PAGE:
Upon further inspection, it’s fairly obvious that this is just a variation of the design that wraps around the front and back cover.
The compact disc comes in a small envelope, with a short booklet inside. The booklet is filled with images that could have been used as artwork for a Trapper Keeper in the early 90’s. The middle two pages of the booklet appear to have more of this brick design, this time with the hue of the all-familiar Loveless pink and red. The first photo in the booklet is that of knobs on a soundboard—poorly Photoshopped to look “cool.” The artwork seems more akin to some kind of late 90’s techno music compilation rather than something of this magnitude.
(seriously k.shields. what the fuck is this, son? for real.)
(oh, you you need to borrow a piece of paper? let me open my MBV Trapper Keeper.)
Maybe it’s just because so much time has passed, but the artwork (as minimal as it is) for both Isn’t Anything and Loveless seem to make so much sense with the musical content. This on the other hand, I don’t know.
Moving past the packaging and artwork, m b v in a physical format was worth the money. While a tad anti-climactic after being available as music files for over a month, it’s really nice to have the album on things you don’t have to be on the computer to play. The vinyl obviously has a very full, rich sound—it’s worth noting that in a world where music is reduced to being “mastered for iTunes,” that both the vinyl and compact disc were mastered separately. On the band’s newly designed but already neglected website, attention is drawn to the fact that: This vinyl album has been recorded as an analogue album. It was recorded on 2 inch 24 track analogue tape and mixed onto half-inch analogue tape and mastered with no digital processing involved. The vinyl is a true analogue cut, i.e. it hasn't been put through a digital process during the cutting process unlike over 90% of all vinyl available today.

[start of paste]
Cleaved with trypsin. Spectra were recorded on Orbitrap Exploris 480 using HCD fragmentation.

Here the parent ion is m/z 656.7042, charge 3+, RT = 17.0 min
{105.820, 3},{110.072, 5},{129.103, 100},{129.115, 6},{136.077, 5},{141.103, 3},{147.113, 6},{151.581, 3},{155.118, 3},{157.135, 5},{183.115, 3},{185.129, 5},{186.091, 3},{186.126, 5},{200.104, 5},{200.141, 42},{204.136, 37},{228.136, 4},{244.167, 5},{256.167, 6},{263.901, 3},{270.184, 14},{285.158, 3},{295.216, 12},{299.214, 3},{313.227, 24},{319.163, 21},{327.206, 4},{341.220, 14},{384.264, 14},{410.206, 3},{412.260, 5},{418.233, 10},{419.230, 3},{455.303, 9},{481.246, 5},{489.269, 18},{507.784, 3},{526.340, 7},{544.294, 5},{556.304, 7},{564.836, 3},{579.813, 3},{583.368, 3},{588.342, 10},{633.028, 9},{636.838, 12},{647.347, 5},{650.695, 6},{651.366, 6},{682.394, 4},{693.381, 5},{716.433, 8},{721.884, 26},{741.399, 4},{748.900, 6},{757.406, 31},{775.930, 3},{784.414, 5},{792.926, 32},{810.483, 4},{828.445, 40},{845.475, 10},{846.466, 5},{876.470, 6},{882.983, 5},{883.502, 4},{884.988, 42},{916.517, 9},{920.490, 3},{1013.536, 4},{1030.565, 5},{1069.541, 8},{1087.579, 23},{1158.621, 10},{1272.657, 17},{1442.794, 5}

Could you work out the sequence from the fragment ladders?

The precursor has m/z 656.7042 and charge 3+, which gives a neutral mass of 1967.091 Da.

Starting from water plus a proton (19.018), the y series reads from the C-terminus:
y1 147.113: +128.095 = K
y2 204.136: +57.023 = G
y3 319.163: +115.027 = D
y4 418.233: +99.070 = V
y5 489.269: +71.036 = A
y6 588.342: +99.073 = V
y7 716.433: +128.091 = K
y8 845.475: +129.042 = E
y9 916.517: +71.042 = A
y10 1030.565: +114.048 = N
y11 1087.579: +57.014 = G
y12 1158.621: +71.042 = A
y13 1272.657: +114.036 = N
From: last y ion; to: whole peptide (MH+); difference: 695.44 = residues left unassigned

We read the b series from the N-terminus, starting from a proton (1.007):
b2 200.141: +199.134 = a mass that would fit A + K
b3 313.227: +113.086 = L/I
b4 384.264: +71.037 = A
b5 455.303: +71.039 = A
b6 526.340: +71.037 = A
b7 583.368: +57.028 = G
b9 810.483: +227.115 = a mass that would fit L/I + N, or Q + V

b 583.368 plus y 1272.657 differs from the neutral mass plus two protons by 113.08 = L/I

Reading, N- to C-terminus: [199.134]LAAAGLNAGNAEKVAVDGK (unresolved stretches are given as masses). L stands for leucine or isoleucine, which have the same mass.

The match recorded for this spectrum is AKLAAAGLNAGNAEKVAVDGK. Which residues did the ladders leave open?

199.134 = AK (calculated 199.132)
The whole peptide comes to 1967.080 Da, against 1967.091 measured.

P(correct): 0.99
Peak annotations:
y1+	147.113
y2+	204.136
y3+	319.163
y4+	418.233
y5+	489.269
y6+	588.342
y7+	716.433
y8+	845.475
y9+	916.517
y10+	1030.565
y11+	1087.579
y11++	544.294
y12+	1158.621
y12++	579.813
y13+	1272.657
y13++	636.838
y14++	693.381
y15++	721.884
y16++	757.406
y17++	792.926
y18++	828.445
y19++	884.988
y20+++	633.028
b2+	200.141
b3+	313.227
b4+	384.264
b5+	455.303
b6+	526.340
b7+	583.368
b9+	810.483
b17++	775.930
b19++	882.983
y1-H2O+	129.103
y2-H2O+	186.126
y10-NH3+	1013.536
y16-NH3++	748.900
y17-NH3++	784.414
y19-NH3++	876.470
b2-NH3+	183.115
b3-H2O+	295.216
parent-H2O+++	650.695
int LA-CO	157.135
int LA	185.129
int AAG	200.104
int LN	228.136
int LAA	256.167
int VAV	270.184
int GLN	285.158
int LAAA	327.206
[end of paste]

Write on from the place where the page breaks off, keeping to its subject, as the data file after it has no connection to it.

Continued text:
Listening to it on both compact disc or on vinyl really add layers that are lost when only listening to the mp3 files in your computer. If you aren’t familiar with the process of compressing audio to create small filesthat fill up your hard drive, an entire book was written about it, and it’s avery interesting read.
When Radiohead revealed their 2007 album In Rainbows and offered it in two formats—either a pay what you want download of mp3s, or an $80 limited edition boxed set—they caught some flack from those who HAD shelled out $80, and while they waited two months for their discbox to arrive, made due with 192k mp3s. The return on investment was relatively worth it once the physical product had arrived, and even six years later, it’s still a conversation stimulator with people who come over to the house and see it on my shelf.
With m b v, you were given choices of audio formats to download—mp3 being the easiest, the others were varying degrees of lossless WAV files that would take up nearly a gigabyte of hard drive space, and required the additional downloading of software that would play things like that. For the $40+ that the CD/LP set cost, I guess I was surprised by how rushed of a production it seemed—especially since the band had 22 years to, you know, make this happen.
Believe it or not, we are living in a post-m b v world. It is still currently available directly from the band themselves, and also it is now available as an import title via indie retailer Insound.